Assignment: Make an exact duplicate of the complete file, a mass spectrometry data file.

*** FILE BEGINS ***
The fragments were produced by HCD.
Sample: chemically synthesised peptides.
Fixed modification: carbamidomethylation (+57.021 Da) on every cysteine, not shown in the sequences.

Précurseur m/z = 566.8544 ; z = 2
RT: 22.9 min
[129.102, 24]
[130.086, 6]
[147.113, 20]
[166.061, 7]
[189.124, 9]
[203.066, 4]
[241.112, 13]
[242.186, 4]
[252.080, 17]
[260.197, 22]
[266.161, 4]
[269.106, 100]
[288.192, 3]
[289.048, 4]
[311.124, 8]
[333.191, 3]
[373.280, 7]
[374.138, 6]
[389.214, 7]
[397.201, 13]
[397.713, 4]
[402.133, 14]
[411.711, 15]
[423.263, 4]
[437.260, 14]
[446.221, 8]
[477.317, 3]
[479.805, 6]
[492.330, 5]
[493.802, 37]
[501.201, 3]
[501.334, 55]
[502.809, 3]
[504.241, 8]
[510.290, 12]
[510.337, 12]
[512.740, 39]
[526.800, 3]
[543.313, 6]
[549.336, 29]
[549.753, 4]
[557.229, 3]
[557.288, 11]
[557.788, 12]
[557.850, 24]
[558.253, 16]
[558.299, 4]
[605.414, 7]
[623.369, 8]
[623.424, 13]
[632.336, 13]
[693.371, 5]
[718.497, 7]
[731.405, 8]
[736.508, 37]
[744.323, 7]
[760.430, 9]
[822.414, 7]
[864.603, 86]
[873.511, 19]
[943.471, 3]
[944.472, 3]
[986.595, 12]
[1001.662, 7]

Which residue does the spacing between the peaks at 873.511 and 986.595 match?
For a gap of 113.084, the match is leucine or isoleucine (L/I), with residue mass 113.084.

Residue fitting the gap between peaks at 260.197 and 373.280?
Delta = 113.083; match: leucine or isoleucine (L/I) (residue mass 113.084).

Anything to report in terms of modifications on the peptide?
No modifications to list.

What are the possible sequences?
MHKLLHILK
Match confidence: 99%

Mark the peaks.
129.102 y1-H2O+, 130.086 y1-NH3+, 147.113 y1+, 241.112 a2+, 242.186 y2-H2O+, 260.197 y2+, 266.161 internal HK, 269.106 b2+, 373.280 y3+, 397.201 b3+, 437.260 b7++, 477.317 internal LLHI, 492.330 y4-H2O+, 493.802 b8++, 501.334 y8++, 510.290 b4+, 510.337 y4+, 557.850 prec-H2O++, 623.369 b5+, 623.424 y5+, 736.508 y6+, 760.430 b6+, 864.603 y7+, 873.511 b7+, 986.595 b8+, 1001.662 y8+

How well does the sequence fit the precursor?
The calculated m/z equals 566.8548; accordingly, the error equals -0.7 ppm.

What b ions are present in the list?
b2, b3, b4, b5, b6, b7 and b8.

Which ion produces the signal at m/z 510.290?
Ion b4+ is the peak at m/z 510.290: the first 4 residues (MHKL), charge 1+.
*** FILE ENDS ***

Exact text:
The fragments were produced by HCD.
Sample: chemically synthesised peptides.
Fixed modification: carbamidomethylation (+57.021 Da) on every cysteine, not shown in the sequences.

Précurseur m/z = 566.8544 ; z = 2
RT: 22.9 min
[129.102, 24]
[130.086, 6]
[147.113, 20]
[166.061, 7]
[189.124, 9]
[203.066, 4]
[241.112, 13]
[242.186, 4]
[252.080, 17]
[260.197, 22]
[266.161, 4]
[269.106, 100]
[288.192, 3]
[289.048, 4]
[311.124, 8]
[333.191, 3]
[373.280, 7]
[374.138, 6]
[389.214, 7]
[397.201, 13]
[397.713, 4]
[402.133, 14]
[411.711, 15]
[423.263, 4]
[437.260, 14]
[446.221, 8]
[477.317, 3]
[479.805, 6]
[492.330, 5]
[493.802, 37]
[501.201, 3]
[501.334, 55]
[502.809, 3]
[504.241, 8]
[510.290, 12]
[510.337, 12]
[512.740, 39]
[526.800, 3]
[543.313, 6]
[549.336, 29]
[549.753, 4]
[557.229, 3]
[557.288, 11]
[557.788, 12]
[557.850, 24]
[558.253, 16]
[558.299, 4]
[605.414, 7]
[623.369, 8]
[623.424, 13]
[632.336, 13]
[693.371, 5]
[718.497, 7]
[731.405, 8]
[736.508, 37]
[744.323, 7]
[760.430, 9]
[822.414, 7]
[864.603, 86]
[873.511, 19]
[943.471, 3]
[944.472, 3]
[986.595, 12]
[1001.662, 7]

Which residue does the spacing between the peaks at 873.511 and 986.595 match?
For a gap of 113.084, the match is leucine or isoleucine (L/I), with residue mass 113.084.

Residue fitting the gap between peaks at 260.197 and 373.280?
Delta = 113.083; match: leucine or isoleucine (L/I) (residue mass 113.084).

Anything to report in terms of modifications on the peptide?
No modifications to list.

What are the possible sequences?
MHKLLHILK
Match confidence: 99%

Mark the peaks.
129.102 y1-H2O+, 130.086 y1-NH3+, 147.113 y1+, 241.112 a2+, 242.186 y2-H2O+, 260.197 y2+, 266.161 internal HK, 269.106 b2+, 373.280 y3+, 397.201 b3+, 437.260 b7++, 477.317 internal LLHI, 492.330 y4-H2O+, 493.802 b8++, 501.334 y8++, 510.290 b4+, 510.337 y4+, 557.850 prec-H2O++, 623.369 b5+, 623.424 y5+, 736.508 y6+, 760.430 b6+, 864.603 y7+, 873.511 b7+, 986.595 b8+, 1001.662 y8+

How well does the sequence fit the precursor?
The calculated m/z equals 566.8548; accordingly, the error equals -0.7 ppm.

What b ions are present in the list?
b2, b3, b4, b5, b6, b7 and b8.

Which ion produces the signal at m/z 510.290?
Ion b4+ is the peak at m/z 510.290: the first 4 residues (MHKL), charge 1+.